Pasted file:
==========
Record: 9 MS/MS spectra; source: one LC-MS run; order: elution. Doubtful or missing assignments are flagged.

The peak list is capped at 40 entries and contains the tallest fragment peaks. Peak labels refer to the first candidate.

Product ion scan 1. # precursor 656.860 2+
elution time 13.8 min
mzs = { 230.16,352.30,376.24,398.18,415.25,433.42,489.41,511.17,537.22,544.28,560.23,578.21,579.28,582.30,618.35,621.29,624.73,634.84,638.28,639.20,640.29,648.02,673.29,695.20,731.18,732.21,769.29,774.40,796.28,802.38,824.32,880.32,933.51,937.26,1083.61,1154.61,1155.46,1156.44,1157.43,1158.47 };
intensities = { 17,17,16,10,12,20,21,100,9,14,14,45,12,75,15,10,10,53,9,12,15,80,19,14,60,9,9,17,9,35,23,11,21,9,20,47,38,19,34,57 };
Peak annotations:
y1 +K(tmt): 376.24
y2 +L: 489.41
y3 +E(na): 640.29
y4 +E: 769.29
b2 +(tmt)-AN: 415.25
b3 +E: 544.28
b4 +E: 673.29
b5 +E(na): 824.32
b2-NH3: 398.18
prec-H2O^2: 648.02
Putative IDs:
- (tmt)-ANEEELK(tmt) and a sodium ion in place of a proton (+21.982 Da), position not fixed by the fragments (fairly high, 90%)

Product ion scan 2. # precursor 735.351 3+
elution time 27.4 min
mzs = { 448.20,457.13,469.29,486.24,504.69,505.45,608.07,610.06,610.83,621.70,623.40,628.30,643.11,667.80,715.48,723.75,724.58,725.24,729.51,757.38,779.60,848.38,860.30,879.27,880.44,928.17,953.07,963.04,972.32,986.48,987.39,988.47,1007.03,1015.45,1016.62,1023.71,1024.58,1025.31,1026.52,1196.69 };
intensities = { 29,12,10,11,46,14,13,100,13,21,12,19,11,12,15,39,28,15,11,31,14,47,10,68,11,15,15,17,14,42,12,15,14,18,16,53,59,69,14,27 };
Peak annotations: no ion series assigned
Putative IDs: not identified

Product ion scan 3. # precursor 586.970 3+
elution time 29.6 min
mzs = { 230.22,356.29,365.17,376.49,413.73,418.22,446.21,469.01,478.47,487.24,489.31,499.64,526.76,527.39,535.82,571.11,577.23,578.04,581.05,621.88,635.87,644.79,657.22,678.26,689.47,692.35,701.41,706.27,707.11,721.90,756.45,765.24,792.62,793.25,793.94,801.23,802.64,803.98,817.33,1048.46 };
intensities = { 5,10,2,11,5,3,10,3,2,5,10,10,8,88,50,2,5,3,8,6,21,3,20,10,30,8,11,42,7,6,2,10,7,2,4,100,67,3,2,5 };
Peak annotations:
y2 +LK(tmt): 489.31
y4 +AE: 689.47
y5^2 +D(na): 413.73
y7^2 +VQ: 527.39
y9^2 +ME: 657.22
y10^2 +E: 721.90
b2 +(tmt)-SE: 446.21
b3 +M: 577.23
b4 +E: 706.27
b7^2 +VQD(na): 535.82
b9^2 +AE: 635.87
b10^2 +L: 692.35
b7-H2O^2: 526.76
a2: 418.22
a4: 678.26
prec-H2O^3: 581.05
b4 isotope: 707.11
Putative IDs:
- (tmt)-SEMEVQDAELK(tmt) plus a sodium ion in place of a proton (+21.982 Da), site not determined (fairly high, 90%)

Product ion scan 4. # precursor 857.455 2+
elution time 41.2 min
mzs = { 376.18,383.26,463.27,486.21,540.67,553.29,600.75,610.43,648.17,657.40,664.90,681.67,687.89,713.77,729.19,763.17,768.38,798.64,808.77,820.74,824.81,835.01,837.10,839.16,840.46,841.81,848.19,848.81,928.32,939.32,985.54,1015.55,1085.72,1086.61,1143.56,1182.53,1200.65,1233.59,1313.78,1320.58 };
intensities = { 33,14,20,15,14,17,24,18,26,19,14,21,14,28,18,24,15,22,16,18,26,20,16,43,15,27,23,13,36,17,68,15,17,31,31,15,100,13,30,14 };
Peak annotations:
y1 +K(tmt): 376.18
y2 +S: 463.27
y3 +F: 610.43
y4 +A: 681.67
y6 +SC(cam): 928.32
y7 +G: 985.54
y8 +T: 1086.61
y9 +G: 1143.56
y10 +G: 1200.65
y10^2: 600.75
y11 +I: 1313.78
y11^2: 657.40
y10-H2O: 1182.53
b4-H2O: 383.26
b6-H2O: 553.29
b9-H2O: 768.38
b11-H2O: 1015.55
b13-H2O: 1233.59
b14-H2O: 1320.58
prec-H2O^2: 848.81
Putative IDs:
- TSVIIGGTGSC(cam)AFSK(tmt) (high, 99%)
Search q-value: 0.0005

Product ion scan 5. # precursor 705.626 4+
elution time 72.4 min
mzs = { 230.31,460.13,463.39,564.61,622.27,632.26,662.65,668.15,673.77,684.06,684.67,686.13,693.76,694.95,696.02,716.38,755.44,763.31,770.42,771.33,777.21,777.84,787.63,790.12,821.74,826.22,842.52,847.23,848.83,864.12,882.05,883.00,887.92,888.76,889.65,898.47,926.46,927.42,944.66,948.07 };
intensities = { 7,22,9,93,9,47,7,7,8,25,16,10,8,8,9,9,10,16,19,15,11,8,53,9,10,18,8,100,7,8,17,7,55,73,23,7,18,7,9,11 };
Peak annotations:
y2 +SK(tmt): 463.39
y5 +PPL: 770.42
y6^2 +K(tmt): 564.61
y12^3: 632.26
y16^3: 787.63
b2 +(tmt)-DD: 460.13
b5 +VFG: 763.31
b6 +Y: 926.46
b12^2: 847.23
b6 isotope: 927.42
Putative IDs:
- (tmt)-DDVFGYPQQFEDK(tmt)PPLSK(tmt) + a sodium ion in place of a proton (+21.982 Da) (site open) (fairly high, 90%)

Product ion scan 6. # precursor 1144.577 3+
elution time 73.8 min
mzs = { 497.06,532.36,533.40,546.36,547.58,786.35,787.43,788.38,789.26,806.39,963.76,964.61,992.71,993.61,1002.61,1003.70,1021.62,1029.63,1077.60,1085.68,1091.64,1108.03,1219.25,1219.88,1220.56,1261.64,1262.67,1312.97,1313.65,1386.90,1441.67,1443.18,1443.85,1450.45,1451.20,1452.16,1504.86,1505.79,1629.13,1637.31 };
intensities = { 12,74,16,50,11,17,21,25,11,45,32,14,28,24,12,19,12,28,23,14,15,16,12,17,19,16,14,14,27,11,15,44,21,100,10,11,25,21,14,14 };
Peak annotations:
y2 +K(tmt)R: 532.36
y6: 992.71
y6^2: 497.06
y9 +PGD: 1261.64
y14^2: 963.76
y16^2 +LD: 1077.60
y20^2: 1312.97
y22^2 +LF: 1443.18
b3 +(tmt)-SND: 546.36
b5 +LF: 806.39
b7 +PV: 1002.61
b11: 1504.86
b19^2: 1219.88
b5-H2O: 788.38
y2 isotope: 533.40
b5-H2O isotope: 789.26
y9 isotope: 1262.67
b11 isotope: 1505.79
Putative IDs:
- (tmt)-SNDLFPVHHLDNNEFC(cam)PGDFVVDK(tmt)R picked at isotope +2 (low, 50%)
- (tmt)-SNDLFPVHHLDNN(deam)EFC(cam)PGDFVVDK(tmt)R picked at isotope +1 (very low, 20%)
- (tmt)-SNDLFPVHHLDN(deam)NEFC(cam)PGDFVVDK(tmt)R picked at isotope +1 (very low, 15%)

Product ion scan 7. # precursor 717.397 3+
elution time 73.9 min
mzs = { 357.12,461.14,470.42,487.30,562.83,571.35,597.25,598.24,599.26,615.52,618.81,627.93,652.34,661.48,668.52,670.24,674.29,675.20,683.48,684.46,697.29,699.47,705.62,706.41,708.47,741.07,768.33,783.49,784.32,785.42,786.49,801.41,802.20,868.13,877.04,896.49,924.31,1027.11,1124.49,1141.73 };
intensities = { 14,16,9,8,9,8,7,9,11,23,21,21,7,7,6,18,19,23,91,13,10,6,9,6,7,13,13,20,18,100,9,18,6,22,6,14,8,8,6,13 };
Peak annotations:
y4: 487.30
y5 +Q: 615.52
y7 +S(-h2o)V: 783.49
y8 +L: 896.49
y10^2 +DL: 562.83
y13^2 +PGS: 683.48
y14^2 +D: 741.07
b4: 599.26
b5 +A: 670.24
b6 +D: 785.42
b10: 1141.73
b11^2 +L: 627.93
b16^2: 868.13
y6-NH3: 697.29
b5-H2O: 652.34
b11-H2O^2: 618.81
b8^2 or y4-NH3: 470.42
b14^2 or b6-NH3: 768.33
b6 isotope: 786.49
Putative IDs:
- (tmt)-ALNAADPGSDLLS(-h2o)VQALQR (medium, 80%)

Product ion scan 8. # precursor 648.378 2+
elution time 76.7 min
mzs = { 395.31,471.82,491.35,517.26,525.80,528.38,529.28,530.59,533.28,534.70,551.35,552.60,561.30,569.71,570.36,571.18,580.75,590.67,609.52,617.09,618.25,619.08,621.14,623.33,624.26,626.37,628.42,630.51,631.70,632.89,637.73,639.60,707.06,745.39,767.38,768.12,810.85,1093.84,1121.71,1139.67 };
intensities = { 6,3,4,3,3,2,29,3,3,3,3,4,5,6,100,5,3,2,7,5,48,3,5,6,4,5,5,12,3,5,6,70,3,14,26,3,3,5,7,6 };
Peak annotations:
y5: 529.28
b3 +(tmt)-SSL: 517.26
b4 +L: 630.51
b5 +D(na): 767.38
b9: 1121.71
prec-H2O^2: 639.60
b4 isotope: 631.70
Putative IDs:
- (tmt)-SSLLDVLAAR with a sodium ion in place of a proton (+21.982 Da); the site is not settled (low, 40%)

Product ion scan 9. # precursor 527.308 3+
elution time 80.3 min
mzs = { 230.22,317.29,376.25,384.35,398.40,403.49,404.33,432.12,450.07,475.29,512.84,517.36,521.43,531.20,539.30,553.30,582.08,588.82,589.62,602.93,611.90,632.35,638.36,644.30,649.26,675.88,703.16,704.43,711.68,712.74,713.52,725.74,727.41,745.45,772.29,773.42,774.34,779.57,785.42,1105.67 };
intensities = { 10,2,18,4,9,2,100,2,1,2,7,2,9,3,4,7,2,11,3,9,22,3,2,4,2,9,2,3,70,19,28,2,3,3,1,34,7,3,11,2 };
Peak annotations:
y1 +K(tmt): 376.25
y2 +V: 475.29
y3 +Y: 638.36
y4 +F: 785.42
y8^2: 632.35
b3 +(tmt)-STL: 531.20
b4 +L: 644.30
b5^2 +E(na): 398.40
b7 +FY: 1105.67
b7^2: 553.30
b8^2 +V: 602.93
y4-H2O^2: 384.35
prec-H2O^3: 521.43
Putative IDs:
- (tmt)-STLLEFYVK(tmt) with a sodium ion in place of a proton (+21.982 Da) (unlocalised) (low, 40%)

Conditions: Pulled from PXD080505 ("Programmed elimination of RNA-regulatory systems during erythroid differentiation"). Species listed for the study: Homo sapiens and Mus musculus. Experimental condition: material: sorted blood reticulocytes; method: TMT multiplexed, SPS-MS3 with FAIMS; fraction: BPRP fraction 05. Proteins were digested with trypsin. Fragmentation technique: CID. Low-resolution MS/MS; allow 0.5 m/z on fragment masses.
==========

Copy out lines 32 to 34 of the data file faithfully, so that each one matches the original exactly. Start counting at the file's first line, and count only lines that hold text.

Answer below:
y4 +AE: 689.47
y5^2 +D(na): 413.73
y7^2 +VQ: 527.39